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Top five trends that will shape the technology sector in UAE in 2020

With 2019 been a challenging and a transition year, how is 2020 going to be for the information and communications technology in the UAE and what the top trends are that will shape the industry.

Jyoti Lalchandani, vice-president and regional managing director for research firm International Data Corporation (IDC), told in an exclusive to TechRadar Middle East that ICT spending in the UAE is expected to increase by 3.80% to $16.84b compared to $16.22b a year ago.

The research firm has revised its forecast for this year from $16.7b due to a slowdown in the telecommunications sector.

He said that telecom services are feeling the impact of weak consumer confidence and a slowdown in mobile data services.

Even in 2020, the telecom sector is expected to grow the slowest at 1.01% while devices and infrastructure sectors are expected to grow close to 6% and software and IT services (hardware and support services, consulting services, training, education, system integration services, managed services, outsourcing) are expected to grow close to 8%.

 “Commercial segment is looking more positive than the consumer space. The consumer side is going to face pressure due to weak consumer confidence, uptake of trade between the countries, retail, real estate, hospitality,” he said.

On the commercial segment, he said that the services market is growing, driven by strong uptake in cloud-based services, interesting movements on the systems and storage side.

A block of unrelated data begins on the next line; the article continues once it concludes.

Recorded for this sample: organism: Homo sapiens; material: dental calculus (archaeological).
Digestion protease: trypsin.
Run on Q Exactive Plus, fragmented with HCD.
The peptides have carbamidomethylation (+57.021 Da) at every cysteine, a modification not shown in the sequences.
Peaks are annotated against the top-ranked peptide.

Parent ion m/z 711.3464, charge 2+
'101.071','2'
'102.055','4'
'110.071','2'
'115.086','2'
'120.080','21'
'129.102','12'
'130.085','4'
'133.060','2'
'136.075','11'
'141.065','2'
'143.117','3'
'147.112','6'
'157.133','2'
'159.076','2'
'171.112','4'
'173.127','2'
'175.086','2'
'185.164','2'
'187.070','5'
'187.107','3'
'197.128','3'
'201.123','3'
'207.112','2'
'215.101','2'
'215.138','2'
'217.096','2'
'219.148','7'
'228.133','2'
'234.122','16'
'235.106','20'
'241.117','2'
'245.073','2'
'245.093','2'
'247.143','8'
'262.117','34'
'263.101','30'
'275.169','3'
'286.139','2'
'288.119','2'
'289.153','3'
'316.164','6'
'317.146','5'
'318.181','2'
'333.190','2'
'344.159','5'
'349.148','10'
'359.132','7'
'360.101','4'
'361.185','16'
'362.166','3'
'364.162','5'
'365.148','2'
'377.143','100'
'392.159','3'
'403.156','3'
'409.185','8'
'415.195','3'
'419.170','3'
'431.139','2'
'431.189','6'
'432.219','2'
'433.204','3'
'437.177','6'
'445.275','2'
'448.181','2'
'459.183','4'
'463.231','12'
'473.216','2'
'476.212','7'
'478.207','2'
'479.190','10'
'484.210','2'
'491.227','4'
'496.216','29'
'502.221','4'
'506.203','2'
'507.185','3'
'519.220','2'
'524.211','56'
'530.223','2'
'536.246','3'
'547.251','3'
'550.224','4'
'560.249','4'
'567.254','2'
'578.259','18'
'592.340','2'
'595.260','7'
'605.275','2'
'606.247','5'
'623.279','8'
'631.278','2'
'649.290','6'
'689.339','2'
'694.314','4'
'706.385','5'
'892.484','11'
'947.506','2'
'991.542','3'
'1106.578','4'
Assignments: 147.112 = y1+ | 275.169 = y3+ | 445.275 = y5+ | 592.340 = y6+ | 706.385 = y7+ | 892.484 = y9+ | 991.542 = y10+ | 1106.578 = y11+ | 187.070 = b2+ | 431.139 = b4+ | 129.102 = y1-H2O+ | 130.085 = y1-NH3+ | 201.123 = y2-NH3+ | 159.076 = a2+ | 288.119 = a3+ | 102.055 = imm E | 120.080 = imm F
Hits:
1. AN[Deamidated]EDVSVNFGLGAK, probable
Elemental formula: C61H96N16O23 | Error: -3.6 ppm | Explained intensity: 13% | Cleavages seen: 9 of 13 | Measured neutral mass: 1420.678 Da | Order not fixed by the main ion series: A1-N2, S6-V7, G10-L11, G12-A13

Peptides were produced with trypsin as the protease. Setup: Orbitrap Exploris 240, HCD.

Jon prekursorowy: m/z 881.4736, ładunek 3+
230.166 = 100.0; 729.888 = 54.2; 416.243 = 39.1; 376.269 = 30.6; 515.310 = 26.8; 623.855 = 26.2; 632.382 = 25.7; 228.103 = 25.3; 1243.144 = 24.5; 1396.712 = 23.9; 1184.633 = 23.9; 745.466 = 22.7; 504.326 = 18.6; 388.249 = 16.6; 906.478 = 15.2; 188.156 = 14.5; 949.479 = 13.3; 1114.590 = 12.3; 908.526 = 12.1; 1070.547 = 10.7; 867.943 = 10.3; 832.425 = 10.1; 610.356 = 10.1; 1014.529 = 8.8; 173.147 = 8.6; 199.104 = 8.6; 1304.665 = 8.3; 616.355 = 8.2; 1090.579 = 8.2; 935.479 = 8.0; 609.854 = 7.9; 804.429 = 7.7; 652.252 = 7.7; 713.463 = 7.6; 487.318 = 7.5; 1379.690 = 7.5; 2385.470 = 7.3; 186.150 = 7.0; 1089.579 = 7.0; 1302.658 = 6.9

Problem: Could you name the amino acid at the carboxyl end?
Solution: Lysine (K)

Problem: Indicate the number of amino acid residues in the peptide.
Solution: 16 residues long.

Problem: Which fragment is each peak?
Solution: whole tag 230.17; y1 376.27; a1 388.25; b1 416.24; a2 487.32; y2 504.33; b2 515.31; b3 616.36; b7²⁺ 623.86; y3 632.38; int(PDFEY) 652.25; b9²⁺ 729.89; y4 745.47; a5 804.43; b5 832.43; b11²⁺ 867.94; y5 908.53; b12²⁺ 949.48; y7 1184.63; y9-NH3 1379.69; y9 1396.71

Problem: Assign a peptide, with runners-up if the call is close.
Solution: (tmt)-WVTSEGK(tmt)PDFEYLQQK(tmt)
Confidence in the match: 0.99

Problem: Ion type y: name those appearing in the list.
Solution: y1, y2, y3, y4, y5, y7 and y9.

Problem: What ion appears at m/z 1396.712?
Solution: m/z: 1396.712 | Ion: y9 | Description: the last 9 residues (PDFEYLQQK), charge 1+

The shifting trends across the globe, he said is that enterprise customers are taking a more cautious approach when investing and in expanding. There is a number of variables such as assumption around global trade, will oil prices be flat or is it going to fluctuate, regional political uncertainty, cost of living index and economic growth.

However, he said that organisations are investing in technology to drive certain things.

“They are investing in technology to get operational efficiency, to cut cost and are investing in Opex-based models such as cloud, and create new revenue streams using AI and cognitive technologies,” he said.

Moreover, he said that people are looking at Expo 2020 and investments regarding it are almost done. 

With 5G gaining adoption, the industry is going to see a significant intake of AI and the internet of things.

(Image credit: Future)

1. Cloud

Public cloud services are seeing a big uptake. The public cloud market is expected to grow by 35% to $406m compared to $299m this year.

Two-thirds of the organisations will approach the cloud through a hybrid model. Organisations in public and government sectors, retail, utilities, transportation, wholesale distribution, hospitality are on the public cloud.